In February, amid the escalation of the coronavirus outbreak, the Chinese government announced that it was banning the trade and consumption of wild animals. Scientists believe that the coronavirus was first transmitted from wildlife to humans. Some of the earliest coronavirus cases were traced back to visitors of Huanan Seafood Wholesale Market, a wildlife market in Wuhan.
Since the coronavirus outbreak transformed into a pandemic, there are growing concerns about the public health risks posed by global wildlife trade. On Monday, April 6, the World Wildlife Fund published the results of a public opinion poll which involved 5,000 respondents across Asia. According to the report, 93% of the respondents “support efforts by governments and health ministries to close all illegal and unregulated markets selling animals from the wild.”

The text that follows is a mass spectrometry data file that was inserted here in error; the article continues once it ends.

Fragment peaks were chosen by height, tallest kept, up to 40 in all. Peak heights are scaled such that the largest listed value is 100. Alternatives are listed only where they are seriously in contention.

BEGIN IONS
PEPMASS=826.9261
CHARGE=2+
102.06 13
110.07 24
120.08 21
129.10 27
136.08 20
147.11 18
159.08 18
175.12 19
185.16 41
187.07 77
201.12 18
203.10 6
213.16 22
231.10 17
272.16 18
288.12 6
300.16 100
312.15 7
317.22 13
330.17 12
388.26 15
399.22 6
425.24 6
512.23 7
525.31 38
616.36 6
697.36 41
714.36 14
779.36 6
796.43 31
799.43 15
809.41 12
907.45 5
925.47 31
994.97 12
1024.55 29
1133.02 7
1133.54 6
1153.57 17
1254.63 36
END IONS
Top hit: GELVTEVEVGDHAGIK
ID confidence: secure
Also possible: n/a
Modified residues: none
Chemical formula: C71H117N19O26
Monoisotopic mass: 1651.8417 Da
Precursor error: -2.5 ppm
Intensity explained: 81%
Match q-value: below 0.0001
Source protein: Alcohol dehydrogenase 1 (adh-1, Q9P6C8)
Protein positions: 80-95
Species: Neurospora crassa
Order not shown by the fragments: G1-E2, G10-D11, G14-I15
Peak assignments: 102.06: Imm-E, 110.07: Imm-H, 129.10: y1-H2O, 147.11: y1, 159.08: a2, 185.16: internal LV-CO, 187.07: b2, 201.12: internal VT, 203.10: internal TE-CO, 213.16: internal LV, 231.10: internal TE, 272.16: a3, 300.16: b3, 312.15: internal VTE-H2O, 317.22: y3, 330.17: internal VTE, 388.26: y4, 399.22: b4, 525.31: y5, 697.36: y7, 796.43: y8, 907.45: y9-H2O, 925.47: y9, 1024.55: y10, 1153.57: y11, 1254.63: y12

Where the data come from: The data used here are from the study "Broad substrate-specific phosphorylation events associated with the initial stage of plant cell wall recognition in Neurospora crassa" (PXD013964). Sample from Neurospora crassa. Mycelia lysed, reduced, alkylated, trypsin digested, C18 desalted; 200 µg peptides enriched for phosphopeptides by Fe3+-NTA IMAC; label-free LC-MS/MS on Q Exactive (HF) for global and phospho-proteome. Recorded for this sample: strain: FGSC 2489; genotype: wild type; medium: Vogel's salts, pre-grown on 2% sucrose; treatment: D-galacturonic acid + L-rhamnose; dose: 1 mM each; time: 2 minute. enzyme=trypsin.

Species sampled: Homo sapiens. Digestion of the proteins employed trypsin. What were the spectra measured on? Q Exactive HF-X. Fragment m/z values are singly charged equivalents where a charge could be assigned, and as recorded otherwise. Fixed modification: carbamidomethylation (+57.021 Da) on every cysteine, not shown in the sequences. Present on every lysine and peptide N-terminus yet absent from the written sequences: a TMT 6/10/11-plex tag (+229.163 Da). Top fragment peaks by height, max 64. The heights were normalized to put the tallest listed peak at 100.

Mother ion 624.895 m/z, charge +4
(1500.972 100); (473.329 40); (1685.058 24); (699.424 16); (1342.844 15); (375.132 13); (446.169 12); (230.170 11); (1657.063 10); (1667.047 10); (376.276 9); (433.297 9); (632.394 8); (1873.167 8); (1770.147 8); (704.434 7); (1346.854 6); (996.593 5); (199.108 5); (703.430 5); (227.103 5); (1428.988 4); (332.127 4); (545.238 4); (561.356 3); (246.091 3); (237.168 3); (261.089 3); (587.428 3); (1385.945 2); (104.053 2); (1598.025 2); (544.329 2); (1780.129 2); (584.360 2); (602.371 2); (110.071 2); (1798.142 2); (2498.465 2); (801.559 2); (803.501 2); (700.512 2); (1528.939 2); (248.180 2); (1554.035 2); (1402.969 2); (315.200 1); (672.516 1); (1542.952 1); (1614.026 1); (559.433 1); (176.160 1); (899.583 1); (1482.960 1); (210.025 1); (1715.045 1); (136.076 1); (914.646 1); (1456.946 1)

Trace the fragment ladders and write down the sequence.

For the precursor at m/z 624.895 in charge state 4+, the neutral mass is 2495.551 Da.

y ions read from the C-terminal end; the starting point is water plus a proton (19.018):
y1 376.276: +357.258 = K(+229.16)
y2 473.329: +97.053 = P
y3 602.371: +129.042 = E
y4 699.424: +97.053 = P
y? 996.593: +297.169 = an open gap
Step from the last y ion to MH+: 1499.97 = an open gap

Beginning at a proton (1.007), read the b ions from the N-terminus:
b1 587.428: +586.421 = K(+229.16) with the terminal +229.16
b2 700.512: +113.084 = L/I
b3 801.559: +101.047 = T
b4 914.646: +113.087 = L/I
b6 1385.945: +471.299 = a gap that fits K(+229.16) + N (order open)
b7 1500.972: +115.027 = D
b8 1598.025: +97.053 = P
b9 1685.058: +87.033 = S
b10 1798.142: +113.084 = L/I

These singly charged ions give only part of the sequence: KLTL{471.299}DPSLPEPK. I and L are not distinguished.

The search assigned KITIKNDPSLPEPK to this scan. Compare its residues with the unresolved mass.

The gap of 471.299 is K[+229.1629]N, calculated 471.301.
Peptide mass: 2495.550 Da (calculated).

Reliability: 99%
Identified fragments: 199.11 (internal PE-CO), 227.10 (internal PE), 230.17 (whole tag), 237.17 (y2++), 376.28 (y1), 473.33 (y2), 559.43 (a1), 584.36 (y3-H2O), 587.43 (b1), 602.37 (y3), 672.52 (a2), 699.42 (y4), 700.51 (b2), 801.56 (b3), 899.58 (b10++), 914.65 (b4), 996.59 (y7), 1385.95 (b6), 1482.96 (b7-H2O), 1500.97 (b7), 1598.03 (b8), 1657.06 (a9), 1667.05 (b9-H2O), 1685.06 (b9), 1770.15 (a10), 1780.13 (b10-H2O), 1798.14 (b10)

Elizabeth Maruma Mrema, the acting executive secretary of the UN Convention on Biological Diversity, has called for the closure of wildlife markets around the world. “It would be good to ban the live animal markets as China has done,” she told the Guardian.
However, Mrema also noted that the issue is more complex than a blanket ban on all wildlife trade. She pointed out that some communities, especially those in low-income rural areas, are “dependent on wild animals to sustain the livelihoods of millions of people.”
Besides China, bushmeat is also part of culinary traditions in Southeast Asian countries such as Indonesia, Vietnam, and Cambodia.
About three months before the coronavirus outbreak started, VICE visited a wildlife market in Indonesia. We got to experience wildlife hunting and learnt about the cultural significance behind bushmeat consumption. Watch the video here:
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